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NJ Law Extends Parents' Coverage From 18 to 30

MANAGED CARE April 2006. © MediMedia USA
News and Commentary

NJ Law Extends Parents' Coverage From 18 to 30

MANAGED CARE April 2006. ©MediMedia USA

So many movie titles, so little time. A New Jersey law expected to go into effect next month raises the age when unmarried young adults are no longer covered under parents' insurance to 30 — the oldest in the nation.

Failure to Launch comes to mind, but then one finds that the young adults do not have to be living at home to qualify, nor do they have to be students. Maybe 13 Going on 30? Actually, the law covers 18 to 30.

"In New Jersey, our concern is that the law is so broad you do not have to be a student, you do not have to be a dependent, you do not have to live with your parents," says Susan Pisano, a spokeswoman for America's Health Insurance Plans. "All you have to be is 30, uninsured, and a resident of the state."

Is this a trend? While the Garden State is the outlier, USA Today reports that six other states have expanded coverage to those who are 24, 25, or 26 years of age. Those states are: Colorado, Illinois, New Mexico, South Dakota, Texas, and Utah.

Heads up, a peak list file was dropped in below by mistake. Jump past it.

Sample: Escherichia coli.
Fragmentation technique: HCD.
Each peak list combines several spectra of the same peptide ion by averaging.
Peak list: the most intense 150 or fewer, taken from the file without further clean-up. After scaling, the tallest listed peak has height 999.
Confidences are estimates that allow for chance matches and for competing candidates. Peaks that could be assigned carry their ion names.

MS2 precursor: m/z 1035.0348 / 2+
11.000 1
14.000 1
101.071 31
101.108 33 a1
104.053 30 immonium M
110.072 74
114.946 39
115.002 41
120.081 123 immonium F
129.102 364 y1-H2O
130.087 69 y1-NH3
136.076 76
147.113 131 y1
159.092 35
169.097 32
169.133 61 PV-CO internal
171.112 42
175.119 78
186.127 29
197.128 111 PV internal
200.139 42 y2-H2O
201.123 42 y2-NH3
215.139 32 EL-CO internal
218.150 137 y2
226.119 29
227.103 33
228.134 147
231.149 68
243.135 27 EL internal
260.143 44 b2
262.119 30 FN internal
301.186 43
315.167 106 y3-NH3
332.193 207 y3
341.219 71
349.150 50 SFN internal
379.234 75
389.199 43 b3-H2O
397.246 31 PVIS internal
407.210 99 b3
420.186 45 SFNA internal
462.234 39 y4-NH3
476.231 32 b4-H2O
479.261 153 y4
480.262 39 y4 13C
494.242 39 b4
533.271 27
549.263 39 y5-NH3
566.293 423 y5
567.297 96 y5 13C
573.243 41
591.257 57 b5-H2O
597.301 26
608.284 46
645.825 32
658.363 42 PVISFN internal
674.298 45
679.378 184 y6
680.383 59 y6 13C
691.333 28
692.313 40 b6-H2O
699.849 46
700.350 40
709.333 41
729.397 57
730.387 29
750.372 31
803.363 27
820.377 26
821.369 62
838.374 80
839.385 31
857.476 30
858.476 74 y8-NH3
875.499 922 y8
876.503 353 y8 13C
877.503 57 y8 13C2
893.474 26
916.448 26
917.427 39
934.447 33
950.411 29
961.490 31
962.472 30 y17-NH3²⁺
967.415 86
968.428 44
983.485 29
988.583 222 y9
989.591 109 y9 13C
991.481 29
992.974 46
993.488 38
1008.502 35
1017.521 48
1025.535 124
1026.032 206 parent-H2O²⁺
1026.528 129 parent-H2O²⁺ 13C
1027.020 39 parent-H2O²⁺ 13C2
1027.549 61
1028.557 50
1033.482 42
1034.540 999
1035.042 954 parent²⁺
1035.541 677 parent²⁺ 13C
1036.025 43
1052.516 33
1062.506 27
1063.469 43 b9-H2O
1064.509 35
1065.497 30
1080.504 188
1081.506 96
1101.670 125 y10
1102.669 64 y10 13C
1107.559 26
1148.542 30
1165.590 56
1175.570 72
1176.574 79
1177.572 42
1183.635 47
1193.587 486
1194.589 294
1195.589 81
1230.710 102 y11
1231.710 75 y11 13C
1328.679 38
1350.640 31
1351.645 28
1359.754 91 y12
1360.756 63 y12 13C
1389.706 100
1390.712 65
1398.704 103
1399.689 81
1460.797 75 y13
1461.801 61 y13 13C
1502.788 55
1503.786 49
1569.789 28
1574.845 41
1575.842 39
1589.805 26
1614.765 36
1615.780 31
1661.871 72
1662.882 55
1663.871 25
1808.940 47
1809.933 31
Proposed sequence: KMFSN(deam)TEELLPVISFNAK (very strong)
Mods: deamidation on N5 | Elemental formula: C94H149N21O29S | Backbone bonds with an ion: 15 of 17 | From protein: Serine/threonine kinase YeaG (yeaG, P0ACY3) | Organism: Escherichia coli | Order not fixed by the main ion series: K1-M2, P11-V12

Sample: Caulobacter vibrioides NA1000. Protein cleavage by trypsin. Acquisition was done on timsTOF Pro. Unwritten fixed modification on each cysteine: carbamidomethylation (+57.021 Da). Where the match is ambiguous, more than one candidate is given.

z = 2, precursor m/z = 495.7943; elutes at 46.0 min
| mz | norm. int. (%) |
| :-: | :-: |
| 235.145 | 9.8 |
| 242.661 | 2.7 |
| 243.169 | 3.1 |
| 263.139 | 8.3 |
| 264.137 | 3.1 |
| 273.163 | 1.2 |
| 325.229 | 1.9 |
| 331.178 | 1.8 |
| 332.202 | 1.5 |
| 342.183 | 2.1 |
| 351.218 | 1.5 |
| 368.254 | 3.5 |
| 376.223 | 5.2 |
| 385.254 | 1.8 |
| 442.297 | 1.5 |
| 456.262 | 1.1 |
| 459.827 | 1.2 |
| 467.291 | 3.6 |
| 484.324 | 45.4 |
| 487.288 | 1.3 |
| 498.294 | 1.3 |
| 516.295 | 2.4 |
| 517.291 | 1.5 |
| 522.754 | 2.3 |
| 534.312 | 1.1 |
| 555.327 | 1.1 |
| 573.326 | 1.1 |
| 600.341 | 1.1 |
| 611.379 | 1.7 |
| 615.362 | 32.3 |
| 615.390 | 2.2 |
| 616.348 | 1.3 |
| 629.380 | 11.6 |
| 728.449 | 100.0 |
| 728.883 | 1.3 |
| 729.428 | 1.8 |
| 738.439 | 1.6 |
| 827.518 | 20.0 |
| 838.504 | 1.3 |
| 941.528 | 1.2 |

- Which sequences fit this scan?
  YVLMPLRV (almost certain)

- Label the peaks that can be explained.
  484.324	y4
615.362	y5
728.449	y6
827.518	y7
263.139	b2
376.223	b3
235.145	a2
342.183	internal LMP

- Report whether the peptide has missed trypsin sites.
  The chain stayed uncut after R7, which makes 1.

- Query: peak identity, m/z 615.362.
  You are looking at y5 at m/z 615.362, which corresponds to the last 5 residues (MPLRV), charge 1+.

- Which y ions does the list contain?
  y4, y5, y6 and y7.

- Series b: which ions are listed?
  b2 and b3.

USA Today reports: "Several other states, including Kentucky, Massachusetts, and New York, are considering similar measures. . . ."

Pisano says that AHIP members understand that these examples are attempts by policymakers to keep up with a changing society. There are a great number of people between 18 and 30 who are uninsured. Some take longer than the traditional four years to finish college, and there have been many articles in consumer publications about grown children who somehow make their way back to the nest.

"Our members understand what's going on and also made a contribution in the form of particular kinds of products that have lower premiums and are more portable for this age group," says Pisano. "Having said that, there are a number of states that have acted to change the definition of who is a dependent. The New Jersey law redefines dependent in a way that could potentially have a negative effect on others who are covered by the particular employer."